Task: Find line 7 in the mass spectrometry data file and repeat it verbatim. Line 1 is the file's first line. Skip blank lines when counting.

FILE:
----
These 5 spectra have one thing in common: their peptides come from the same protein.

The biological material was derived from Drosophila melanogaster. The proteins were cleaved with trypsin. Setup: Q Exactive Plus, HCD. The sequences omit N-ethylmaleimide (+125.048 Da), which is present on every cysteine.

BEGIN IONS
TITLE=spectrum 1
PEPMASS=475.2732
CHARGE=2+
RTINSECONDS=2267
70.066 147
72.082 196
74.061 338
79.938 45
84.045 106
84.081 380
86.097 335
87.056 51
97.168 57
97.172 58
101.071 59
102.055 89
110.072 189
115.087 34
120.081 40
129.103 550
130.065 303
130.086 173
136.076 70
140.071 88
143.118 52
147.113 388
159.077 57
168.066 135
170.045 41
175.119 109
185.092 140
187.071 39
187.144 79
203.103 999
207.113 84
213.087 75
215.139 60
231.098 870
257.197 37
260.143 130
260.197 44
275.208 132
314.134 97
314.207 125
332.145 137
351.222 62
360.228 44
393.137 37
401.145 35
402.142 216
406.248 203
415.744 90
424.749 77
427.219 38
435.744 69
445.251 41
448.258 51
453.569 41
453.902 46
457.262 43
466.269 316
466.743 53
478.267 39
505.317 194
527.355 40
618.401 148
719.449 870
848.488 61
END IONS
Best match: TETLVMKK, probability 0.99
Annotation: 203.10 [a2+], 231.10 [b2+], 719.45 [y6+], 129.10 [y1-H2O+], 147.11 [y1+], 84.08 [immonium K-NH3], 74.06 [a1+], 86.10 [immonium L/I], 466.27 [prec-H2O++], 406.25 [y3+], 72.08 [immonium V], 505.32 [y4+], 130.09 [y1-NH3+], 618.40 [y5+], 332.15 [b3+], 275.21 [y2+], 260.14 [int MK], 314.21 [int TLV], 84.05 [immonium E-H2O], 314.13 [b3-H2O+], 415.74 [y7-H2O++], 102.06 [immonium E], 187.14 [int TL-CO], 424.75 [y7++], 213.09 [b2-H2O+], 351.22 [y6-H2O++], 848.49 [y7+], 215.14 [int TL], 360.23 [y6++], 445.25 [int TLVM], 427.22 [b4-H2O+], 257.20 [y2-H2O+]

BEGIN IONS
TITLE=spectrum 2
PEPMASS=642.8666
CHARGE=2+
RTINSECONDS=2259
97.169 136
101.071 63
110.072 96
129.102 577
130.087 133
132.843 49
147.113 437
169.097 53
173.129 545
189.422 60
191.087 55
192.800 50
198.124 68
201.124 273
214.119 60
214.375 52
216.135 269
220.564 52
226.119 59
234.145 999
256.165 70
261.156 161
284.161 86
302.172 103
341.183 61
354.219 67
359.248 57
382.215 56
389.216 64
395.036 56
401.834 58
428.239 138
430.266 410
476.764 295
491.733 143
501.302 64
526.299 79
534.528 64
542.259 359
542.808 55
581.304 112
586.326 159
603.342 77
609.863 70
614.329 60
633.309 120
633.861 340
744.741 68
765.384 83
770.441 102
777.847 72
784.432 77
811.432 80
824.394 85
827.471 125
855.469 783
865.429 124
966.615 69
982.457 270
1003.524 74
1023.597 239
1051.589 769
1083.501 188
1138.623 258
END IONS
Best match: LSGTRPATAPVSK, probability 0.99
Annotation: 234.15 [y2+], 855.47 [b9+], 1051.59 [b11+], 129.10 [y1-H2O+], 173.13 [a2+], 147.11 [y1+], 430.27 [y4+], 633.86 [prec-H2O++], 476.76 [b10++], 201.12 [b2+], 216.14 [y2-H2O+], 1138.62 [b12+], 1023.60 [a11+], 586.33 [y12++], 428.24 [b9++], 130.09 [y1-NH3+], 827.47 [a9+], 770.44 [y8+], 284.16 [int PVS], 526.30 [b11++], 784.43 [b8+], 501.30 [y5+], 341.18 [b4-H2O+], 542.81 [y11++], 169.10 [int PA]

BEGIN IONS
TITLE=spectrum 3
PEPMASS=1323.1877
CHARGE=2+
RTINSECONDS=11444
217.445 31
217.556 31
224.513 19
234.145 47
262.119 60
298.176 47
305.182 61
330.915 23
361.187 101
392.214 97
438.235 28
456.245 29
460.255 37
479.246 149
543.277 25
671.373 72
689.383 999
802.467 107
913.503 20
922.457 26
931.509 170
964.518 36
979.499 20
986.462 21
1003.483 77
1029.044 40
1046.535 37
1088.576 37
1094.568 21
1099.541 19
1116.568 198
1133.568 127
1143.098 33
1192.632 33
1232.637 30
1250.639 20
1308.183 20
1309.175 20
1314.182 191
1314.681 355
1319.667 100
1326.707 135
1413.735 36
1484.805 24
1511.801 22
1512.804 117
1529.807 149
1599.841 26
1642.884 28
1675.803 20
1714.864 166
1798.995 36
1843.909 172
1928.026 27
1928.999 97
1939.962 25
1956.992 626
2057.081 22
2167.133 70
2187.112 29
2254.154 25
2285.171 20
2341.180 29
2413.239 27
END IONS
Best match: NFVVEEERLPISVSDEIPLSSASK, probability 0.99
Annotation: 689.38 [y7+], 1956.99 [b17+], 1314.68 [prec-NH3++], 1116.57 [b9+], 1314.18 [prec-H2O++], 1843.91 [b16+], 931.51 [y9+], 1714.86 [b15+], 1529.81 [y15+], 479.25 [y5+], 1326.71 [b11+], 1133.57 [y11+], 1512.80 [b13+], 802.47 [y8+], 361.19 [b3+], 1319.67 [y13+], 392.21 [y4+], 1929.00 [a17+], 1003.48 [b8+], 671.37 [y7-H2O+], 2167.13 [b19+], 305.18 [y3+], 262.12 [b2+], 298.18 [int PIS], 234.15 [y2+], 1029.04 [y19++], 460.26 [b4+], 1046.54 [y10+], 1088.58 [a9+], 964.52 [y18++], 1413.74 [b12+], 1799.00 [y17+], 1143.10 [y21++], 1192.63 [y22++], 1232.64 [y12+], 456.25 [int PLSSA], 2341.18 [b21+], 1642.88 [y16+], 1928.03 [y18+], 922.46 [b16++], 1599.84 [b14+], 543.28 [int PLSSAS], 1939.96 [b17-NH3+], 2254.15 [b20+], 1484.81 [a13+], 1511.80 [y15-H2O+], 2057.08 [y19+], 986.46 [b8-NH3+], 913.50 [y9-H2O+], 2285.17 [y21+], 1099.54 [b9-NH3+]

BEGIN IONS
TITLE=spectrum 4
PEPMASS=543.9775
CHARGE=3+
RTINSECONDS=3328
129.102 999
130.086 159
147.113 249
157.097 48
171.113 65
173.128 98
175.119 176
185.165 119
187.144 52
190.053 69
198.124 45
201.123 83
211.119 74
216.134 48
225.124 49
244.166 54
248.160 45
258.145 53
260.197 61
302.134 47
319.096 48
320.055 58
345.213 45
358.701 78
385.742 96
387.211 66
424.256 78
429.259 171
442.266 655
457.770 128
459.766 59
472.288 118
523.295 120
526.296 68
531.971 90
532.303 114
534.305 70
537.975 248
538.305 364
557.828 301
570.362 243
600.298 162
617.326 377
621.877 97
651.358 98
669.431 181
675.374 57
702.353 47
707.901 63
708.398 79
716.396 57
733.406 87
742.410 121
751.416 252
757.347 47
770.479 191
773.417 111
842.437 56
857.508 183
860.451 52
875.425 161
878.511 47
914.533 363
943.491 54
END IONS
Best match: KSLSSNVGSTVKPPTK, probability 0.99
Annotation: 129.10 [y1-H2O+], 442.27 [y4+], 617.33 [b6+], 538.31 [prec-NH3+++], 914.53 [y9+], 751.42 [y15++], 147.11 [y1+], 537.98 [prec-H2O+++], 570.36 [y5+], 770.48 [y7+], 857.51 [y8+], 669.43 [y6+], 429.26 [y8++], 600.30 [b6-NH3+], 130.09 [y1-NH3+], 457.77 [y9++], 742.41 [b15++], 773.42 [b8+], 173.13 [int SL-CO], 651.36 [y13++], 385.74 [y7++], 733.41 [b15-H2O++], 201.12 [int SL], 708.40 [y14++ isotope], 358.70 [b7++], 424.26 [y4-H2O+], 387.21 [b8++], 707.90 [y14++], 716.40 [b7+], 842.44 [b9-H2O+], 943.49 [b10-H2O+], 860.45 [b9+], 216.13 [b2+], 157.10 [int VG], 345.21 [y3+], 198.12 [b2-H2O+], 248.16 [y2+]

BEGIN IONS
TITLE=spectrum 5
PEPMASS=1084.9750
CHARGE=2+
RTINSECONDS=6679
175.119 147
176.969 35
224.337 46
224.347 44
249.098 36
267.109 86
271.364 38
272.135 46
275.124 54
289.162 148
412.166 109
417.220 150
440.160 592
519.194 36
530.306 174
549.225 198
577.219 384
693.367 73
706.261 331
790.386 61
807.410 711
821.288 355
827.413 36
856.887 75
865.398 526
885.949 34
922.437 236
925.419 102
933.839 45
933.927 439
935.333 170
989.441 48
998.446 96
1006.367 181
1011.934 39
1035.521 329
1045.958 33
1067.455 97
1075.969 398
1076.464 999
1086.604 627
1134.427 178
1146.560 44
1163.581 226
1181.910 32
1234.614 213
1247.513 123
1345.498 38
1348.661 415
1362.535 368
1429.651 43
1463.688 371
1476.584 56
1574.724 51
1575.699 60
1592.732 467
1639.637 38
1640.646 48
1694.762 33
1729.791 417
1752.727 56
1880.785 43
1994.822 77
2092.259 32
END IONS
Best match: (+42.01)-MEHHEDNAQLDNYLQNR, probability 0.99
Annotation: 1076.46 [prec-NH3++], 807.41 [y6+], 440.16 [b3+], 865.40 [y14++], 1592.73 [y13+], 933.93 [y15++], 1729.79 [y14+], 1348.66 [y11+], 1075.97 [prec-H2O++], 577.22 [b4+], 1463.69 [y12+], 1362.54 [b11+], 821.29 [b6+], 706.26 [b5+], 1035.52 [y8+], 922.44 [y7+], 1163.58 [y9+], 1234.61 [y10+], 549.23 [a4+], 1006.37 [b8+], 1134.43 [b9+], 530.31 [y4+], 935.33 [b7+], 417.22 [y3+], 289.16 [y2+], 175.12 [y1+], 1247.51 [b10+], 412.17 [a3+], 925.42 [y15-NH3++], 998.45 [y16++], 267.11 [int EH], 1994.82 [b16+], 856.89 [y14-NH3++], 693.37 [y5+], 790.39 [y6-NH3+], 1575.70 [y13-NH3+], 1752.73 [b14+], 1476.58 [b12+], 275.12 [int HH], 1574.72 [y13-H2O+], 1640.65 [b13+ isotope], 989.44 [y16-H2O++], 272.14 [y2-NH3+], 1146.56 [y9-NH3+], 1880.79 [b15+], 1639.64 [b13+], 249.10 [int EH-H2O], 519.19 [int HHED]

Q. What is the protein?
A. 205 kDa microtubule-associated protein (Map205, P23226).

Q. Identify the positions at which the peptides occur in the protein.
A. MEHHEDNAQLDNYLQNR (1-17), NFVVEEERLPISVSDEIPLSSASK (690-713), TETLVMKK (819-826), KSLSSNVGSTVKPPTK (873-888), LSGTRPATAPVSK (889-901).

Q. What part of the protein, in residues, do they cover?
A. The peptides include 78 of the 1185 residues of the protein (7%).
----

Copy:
RTINSECONDS=2267